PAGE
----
Her answer: Oh, I don't know, I haven't worked on it yet, so I'm not familiar with the project.
Right answer: Well, this answer should be as long as your answer makes business-sense and you can speak intelligently about this project and what you've learned during your research. And this is a good time to also throw in intelligent questions about this project, as far as your work on it is concerned, for example.
Lesson learned: When they give you a freebee and already tell you in advance exactly what it is that you'll be working on - you research it! To death! Until you can't find any more information on it. And during the interview, you might even find a way to volunteer that information to show initiative, before you're even asked about it. This is where the research part comes in. They won't hire you because you're pretty. They'll hire you because they think you're intelligent and you can handle the job and are prepared.
Needless to say that the girl did not get the internship. And I was a bit embarrassed, because she graduated from the same school and the same program I graduated from. And I was just really wondering why you would give answers like that... and I came to the conclusion that it is because people just talk too much (We're nervous in interviews) ... or are too honest (Yes, you will be late for work. They know that. Everyone is every so often. But you just don't say that!) ... or just don't think their answers through, and don't consider all possible consequences. It's not because they're stupid, it's because they weren't prepped.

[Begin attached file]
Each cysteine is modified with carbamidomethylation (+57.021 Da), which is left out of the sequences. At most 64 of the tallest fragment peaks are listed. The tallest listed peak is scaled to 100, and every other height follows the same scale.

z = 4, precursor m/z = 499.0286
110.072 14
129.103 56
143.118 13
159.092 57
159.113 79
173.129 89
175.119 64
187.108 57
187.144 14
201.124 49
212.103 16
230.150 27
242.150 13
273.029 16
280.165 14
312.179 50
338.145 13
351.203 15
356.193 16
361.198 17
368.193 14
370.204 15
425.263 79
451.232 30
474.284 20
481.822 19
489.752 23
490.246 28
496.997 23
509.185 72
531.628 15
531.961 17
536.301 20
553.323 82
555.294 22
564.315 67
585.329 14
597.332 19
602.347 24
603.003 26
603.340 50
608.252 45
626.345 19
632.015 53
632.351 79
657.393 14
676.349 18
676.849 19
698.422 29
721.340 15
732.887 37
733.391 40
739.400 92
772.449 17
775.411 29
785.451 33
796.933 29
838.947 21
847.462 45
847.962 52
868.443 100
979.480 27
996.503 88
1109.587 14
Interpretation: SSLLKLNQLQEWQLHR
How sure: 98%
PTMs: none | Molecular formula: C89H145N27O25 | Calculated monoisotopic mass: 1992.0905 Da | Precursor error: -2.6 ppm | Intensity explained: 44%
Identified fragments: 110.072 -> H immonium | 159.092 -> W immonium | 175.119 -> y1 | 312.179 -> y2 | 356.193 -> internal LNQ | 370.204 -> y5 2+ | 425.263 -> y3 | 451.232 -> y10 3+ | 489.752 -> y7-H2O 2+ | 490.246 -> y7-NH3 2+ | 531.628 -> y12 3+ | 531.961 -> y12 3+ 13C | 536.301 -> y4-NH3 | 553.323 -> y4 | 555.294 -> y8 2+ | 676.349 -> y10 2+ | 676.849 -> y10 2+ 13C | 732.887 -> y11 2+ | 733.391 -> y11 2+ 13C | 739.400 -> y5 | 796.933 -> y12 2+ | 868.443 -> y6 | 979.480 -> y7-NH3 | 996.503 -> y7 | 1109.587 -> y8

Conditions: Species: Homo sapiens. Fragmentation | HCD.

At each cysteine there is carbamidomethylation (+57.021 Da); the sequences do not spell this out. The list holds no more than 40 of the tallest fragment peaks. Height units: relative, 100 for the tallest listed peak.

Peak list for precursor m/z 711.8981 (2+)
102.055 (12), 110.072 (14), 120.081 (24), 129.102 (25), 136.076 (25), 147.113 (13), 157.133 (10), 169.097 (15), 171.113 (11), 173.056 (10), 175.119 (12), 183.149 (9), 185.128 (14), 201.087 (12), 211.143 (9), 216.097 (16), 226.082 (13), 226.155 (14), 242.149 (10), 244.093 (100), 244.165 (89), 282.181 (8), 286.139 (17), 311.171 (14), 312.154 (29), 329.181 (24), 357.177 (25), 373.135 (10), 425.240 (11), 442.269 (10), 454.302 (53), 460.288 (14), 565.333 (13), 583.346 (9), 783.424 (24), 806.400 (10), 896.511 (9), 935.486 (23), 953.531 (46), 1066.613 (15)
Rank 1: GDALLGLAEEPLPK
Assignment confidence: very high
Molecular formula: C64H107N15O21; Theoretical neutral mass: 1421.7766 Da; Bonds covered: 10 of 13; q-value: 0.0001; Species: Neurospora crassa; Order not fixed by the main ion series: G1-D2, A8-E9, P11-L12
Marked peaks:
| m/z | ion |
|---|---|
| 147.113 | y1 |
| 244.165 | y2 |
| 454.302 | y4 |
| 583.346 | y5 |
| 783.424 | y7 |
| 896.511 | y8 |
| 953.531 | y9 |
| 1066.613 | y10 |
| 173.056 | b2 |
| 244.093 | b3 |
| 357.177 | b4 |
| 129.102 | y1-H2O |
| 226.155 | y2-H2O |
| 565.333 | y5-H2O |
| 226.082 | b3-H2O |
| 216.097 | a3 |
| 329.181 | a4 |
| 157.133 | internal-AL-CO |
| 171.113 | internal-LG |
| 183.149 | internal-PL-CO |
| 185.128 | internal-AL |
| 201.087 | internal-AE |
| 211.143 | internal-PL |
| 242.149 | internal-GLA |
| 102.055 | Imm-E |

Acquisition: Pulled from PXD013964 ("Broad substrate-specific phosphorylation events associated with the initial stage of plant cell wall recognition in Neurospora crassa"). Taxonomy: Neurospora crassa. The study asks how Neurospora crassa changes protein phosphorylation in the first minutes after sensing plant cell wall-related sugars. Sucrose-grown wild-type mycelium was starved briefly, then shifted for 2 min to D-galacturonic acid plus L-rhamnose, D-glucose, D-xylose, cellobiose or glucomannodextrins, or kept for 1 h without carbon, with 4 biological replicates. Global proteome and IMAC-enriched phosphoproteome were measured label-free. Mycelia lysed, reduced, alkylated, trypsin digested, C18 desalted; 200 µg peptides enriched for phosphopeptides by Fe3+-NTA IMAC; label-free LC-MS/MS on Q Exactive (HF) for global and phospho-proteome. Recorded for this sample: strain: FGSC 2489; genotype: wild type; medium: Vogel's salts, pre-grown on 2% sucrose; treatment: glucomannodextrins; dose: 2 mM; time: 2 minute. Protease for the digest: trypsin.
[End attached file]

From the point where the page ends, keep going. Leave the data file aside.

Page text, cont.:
Help Me To Help You!
So the key is to do your research and learn as much as you can. Not just about the company you're interviewing for, but about interviewing and this whole process of getting a job in general. At this point, I would like to ask you for your opinion: What is it that YOU would like to learn more about? What do you think might be your biggest deficiency and you just don't know where to turn for it? What have you researched and just haven't found satisfying answers, or what you found simply didn't work? Please let me know! Email me directly at anne.pelczar AT yahoo DOT com or leave a comment. I want to help!